"The smart way to keep people passive and obedient is to strictly limit the spectrum of acceptable opinion, but allow very lively debate within that spectrum." – Noam Chomsky
By Manmeet Sahni
Part 4 - Fractured Opposition
In December 2017, pro-opposition think tank Atlantic Council received US$1million from the U.S. State Department to work with Venezuela's "fractured opposition."
According to the Miami Herald, the funds will help finance a year-long project to "draw more international attention to the crisis, show the public what Venezuela could look like under new leadership, and provide the opposition and other stakeholders the tools needed to work more cohesively together."
Jason Marczak, director of the Atlantic Council's Adrienne Arsht Latin America Center, told the Miami Herald: "What we're trying to do is address the fractures within the opposition. That is then helpful for the opposition's overall stance because what the government wants is a divided opposition."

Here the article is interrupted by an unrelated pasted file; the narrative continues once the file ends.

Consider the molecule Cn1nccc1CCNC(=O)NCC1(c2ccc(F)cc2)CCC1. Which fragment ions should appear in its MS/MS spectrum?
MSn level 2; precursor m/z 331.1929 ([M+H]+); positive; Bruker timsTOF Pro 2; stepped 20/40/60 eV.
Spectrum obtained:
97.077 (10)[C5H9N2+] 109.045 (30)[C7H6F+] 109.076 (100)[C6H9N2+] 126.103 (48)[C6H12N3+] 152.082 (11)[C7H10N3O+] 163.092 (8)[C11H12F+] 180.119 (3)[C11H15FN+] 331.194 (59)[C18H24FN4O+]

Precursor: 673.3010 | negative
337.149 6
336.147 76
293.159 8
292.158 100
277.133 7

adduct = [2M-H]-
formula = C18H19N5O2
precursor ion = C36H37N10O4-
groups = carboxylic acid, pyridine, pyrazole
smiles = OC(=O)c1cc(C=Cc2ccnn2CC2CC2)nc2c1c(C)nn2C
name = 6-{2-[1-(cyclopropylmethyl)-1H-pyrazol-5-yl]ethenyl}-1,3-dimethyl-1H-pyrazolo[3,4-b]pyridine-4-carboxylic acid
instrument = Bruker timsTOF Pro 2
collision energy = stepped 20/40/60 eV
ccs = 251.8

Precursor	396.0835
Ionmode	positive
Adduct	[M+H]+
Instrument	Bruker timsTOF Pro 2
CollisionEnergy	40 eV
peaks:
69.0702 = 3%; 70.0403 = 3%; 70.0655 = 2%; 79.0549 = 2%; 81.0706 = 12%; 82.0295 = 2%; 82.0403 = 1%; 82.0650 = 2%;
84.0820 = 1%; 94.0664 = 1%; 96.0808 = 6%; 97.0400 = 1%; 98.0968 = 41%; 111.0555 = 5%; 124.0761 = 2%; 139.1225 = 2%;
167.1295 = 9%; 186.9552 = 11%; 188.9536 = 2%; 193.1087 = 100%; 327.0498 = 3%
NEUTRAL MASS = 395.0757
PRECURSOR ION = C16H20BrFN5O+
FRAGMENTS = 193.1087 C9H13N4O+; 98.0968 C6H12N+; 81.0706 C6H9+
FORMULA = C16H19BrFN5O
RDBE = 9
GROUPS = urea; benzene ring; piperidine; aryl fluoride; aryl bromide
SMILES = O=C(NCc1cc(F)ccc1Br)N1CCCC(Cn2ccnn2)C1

But according to Alternet journalist Max Blumenthal, the Atlantic Council is "a pro-regime-change think tank that is funded by Western governments and their allies." It's also financed in part by "Viktor Pinchuk, Ukrainian nationalist and longtime friend/donor of the Clintons."
According to Venezuelanalysis.com, this same council has pushed for "arming Salafist militant groups against the Bashar Al-Assad regime in Syria and lobbied for more militaristic policies toward Russia. In Venezuela, the organization is intimately linked to the pro-United States opposition."
Western media often question the motives of non-traditional media trying to portray Venezuela without bias, but rarely do they question the motives of those opposing the Latin American nation.
For instance, in February this year, the Wall Street Journal published a story headlined 'Venezuela's Misery Fuels Migration on Epic Scale.' The story quotes Tomas Paez, described as an immigration expert at Venezuela's Central University, as saying: "Nearly 3 million Venezuelans – a tenth of the population – have left the oil-rich country over the past two decades of leftist rule. Almost half that number – some 1.2 million people – have gone in the past two years."
Venezuelanalysis.com notes that in 2002 Paez signed his name to a quarter-page ad in the Venezuelan newspaper El Nacional, welcoming Pedro Carmona – then head of Venezuela's largest business federation – as the country's new president after a U.S.-backed military coup briefly ousted Chavez.